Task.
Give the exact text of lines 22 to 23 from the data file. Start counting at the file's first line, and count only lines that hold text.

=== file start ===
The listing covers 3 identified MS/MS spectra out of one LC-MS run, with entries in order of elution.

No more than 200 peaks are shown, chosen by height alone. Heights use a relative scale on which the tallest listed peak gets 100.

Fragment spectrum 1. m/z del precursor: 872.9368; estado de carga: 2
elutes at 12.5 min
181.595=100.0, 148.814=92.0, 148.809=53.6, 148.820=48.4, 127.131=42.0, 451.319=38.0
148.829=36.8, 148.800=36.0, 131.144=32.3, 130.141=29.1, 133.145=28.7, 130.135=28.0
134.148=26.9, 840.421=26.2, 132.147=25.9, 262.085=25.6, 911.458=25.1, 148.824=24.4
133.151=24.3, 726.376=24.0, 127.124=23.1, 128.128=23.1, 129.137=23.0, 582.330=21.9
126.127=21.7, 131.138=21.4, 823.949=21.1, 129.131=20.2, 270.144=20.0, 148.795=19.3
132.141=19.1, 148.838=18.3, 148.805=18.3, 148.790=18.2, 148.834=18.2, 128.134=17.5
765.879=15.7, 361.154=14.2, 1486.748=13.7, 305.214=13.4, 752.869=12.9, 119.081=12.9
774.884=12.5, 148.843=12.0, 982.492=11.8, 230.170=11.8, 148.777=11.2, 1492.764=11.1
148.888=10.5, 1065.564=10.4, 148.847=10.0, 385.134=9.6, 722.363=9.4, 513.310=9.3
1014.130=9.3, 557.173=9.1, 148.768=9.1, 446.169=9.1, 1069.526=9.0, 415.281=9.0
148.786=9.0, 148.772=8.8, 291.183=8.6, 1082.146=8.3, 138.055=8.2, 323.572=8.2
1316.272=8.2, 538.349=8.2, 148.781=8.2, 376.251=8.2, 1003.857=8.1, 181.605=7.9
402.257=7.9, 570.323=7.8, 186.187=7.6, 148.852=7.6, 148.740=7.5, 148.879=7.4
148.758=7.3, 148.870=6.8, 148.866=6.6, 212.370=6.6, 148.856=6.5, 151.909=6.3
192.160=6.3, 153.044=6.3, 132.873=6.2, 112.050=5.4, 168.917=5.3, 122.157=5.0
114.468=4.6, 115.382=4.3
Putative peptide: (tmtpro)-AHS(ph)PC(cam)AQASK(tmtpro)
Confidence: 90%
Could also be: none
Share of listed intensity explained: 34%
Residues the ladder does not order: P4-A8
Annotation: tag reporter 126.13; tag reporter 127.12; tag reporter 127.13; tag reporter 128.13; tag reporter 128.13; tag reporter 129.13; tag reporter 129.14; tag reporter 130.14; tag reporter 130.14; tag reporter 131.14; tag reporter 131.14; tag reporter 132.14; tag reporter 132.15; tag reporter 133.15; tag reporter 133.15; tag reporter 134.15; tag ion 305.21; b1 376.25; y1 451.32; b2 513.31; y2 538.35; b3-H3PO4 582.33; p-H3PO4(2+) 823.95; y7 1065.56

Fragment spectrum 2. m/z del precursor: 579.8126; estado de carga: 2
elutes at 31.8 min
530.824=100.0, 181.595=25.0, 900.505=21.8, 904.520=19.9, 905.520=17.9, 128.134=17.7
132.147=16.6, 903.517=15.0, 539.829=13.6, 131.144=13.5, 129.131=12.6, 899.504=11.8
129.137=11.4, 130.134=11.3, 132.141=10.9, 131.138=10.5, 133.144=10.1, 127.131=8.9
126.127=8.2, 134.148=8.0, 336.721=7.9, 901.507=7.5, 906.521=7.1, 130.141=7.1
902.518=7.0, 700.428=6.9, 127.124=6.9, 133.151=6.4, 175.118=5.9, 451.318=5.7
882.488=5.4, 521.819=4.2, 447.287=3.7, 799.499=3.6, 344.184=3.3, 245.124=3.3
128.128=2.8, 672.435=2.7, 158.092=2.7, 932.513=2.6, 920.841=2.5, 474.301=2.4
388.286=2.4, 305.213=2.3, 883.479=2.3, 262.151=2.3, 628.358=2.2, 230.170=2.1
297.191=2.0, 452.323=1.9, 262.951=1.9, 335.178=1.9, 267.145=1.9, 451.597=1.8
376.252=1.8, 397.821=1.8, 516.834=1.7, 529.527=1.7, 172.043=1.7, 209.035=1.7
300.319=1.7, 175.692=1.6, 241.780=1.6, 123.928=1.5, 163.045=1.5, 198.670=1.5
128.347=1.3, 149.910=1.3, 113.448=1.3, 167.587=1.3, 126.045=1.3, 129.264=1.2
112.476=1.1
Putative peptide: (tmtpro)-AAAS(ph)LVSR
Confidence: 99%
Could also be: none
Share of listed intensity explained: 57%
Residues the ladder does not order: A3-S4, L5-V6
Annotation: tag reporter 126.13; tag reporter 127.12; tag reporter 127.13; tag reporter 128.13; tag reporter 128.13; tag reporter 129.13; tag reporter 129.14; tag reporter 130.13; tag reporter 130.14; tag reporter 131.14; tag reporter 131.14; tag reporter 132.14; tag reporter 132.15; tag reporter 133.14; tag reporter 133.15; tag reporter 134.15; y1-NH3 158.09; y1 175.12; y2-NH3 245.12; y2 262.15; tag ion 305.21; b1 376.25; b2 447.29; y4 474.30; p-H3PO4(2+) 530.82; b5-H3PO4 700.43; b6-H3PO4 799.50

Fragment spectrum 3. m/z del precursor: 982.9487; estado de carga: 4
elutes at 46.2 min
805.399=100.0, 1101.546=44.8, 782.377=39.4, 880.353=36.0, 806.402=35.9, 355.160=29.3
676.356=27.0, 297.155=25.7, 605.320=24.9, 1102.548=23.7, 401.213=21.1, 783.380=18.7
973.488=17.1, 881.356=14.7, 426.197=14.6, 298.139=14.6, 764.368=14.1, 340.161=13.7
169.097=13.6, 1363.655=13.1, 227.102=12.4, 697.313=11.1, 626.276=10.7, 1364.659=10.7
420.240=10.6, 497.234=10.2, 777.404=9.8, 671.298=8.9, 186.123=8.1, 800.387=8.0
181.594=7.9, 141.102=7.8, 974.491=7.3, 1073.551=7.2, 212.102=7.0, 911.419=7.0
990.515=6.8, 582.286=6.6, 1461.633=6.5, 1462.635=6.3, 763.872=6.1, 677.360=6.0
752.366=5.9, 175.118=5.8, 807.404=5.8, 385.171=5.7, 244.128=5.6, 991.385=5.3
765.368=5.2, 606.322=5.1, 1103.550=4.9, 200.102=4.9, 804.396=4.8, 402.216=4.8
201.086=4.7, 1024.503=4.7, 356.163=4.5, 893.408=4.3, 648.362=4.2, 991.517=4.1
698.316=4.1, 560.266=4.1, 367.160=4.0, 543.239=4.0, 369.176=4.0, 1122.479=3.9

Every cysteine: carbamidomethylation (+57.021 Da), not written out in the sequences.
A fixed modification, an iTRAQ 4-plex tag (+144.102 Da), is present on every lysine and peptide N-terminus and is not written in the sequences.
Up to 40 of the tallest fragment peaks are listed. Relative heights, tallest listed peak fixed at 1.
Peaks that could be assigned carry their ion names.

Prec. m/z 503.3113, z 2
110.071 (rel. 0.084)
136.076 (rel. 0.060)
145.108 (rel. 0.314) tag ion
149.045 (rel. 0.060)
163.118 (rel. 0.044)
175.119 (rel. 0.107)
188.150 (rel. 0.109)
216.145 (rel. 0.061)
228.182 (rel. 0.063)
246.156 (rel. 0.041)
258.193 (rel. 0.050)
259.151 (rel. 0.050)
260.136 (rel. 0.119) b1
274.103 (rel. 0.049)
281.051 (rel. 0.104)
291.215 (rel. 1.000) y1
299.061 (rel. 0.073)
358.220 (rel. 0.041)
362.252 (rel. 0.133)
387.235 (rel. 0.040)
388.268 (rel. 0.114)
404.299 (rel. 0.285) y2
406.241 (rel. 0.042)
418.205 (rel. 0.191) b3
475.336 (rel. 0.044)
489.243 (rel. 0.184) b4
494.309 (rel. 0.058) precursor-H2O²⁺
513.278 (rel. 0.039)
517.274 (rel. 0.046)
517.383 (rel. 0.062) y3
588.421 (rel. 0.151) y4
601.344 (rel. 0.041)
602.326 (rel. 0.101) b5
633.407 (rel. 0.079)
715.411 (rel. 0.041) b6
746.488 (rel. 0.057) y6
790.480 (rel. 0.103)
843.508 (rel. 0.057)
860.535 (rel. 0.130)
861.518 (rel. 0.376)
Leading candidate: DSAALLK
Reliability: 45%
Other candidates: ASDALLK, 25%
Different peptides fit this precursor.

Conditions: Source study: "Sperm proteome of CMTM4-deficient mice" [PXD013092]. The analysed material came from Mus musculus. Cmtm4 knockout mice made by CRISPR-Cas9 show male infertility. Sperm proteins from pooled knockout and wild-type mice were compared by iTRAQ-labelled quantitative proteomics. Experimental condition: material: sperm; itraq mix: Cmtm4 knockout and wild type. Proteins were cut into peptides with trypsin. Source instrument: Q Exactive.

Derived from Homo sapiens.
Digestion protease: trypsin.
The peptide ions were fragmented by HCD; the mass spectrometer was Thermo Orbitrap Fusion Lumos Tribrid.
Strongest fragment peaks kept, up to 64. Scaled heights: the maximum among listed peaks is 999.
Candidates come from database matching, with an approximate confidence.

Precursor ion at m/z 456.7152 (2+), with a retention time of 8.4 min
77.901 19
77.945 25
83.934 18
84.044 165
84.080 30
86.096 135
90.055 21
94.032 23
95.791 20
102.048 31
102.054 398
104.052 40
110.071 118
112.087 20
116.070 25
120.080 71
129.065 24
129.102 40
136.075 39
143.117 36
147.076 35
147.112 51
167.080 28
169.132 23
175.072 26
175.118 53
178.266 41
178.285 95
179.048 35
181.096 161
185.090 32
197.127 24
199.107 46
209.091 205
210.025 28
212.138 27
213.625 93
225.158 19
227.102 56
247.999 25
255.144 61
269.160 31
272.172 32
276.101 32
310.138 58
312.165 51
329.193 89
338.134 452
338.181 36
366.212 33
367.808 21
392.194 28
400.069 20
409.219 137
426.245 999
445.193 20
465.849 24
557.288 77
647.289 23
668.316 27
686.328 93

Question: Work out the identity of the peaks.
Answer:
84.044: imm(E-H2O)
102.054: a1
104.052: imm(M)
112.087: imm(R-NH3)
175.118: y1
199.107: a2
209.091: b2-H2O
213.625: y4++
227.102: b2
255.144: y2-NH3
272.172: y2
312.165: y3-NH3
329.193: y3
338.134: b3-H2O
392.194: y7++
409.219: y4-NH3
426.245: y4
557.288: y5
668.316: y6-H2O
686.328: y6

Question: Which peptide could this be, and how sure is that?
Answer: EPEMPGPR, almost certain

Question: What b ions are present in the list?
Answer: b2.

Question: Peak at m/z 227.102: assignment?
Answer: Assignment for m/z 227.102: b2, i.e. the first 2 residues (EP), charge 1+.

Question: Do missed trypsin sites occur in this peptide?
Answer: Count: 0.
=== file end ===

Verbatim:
Confidence: 90%
Could also be: none